Take the 2-minute tour ×
Stack Overflow is a question and answer site for professional and enthusiast programmers. It's 100% free, no registration required.

I have an implementation which contains a set of methods which do pretty much the same:

- (NSString *) specialKey{
  [self.mySpecialDictionary valueForKey:@"specialKey"];
}

- (NSString *) anotherKey{
  [self.mySpecialDictionary valueForKey:@"mySpecialKey1"];
}

I can now conveniently use those getters like so:

NSString *foo = [Setting sharedInstance].specialKey;

I guess I should now be able to define my Properties dynamic and make one implementation for all those cases, since the string which I look up in my dictionary will always be the name of the getter. I am pretty sure that this should be do-able in Objective-C, but I have no Idea how to achieve this.

share|improve this question
    
What is your question? –  Seany242 May 6 '12 at 21:46
    
I updated my question –  Besi May 6 '12 at 21:48
    
you mean you want a sing getter to multiple properties? –  Saad May 6 '12 at 21:49
    
@Besi: Are you sure you want to write your own class for settings rather than use something like NSUserDefaults? –  dreamlax May 6 '12 at 22:05

2 Answers 2

up vote 1 down vote accepted

The answer is in your question. Try method forwarding:

- (NSMethodSignature*) methodSignatureForSelector:(SEL)selector
{
    return [mySpecialDictionary methodSignatureForSelector:@selector(valueForKey:)];
}

- (void) forwardInvocation:(NSInvocation *)invocation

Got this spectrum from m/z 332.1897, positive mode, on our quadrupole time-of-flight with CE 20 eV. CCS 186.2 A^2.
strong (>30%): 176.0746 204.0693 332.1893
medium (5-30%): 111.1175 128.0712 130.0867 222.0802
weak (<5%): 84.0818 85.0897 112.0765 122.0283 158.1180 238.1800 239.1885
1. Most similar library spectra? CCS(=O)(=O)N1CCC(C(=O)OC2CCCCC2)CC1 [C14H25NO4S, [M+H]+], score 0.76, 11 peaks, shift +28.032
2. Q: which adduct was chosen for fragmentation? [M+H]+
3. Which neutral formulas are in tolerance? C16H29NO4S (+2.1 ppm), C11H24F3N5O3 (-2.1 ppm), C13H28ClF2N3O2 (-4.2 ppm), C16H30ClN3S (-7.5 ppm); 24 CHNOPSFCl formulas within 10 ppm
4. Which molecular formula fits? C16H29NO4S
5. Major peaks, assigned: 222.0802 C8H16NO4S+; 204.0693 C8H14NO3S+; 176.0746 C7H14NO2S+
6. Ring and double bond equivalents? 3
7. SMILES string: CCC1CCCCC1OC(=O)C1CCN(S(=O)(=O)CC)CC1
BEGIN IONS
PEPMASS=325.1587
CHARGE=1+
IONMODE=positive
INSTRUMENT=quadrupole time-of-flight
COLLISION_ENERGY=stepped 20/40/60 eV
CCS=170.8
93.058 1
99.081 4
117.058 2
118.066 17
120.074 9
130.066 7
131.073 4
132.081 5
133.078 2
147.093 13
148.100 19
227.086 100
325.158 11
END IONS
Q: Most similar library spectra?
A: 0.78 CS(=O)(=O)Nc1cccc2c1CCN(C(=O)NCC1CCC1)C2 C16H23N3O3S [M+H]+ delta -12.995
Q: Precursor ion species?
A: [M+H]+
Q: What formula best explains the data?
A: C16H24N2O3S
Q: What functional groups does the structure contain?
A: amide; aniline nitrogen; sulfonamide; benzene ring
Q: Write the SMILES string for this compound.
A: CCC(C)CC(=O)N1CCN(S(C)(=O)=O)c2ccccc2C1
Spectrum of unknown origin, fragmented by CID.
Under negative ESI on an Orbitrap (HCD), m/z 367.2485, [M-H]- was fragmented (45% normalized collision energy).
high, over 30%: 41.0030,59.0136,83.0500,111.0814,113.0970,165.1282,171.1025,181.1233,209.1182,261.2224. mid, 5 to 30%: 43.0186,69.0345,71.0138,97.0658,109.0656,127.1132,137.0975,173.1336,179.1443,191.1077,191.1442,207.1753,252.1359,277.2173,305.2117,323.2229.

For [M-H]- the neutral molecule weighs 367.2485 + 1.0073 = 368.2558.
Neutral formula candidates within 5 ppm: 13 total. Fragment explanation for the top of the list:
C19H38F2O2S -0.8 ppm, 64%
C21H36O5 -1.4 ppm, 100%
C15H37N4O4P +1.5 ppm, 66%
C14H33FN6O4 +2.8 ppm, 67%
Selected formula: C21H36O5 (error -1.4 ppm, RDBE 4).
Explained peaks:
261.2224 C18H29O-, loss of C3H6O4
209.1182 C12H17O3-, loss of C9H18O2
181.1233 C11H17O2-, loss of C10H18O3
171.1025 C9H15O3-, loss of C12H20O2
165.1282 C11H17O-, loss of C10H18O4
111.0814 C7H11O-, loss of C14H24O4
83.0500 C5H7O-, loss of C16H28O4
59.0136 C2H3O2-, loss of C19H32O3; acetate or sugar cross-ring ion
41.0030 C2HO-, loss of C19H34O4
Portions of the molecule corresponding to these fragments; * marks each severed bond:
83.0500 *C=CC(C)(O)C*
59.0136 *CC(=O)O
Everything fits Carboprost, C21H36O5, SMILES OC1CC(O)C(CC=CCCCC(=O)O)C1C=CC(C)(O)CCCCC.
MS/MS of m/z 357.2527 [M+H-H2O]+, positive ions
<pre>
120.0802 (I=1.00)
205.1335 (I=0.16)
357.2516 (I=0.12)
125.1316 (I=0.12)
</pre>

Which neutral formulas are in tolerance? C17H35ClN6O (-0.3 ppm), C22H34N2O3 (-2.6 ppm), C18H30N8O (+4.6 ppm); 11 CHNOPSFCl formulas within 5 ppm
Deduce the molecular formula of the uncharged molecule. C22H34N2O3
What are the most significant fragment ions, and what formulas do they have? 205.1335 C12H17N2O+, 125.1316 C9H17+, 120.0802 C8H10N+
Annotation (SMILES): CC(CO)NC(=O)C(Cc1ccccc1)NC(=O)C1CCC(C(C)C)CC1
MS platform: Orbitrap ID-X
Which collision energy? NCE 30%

{
    NSString* propertyName = NSStringFromSelector(invocation.selector);
    [invocation setSelector:@selector(valueForKey:)];
    [invocation setArgument:&propertyName atIndex:2];
    [invocation invokeWithTarget:mySpecialDictionary];
}

Of course, to get rid of compiler warnings it needs to define every property explicit

@property (nonatomic, readonly) NSString* specialKey;
@property (nonatomic, readonly) NSString* anotherKey;

and provide @dynamic for them.

share|improve this answer
    
I used this technique in my TableKit library. Proxy object catches all attempts to write to property and saves them in attributes array. –  onegray May 6 '12 at 22:42

What about this?

   - (NSString *)valueForKey:(NSString *)key
   {
        return [self.mySpecialDictionary valueForKey:key];
   }

this will return the value for the provided key. Or this for more flexible use

- (NSString *)valueForKey:(id)key 
{
    if([key isKindOfClass:[NSString class]]){
            return [self.mySpecialDictionary valueForKey:key];
    }
}

Or even this

 - (id)valueForKey:(id)key 
    {
        if([key isKindOfClass:[NSString class]]){
                return [self.mySpecialDictionary valueForKey:key];
        } else if (..){
               // catch more possible keys here ...
        }
    }
share|improve this answer
1  
You forgot to return the value.. –  RuiAAPeres May 6 '12 at 21:57
    
I'm pretty tired, thanks guys .. ;-) –  MJB May 6 '12 at 21:58
2  
You shouldn't name this getValueForKey:. Methods names are conventionally only prefixed with get if they return values indirectly. (See Coding Guidelines for Cocoa: Naming Methods) –  omz May 6 '12 at 22:04
1  
In all your examples, you should replace all instances of @"key" with key –  Nabou May 6 '12 at 22:11
1  
I really should go to bed! –  MJB May 6 '12 at 22:14

Your Answer

 
discard

By posting your answer, you agree to the privacy policy and terms of service.

Not the answer you're looking for? Browse other questions tagged or ask your own question.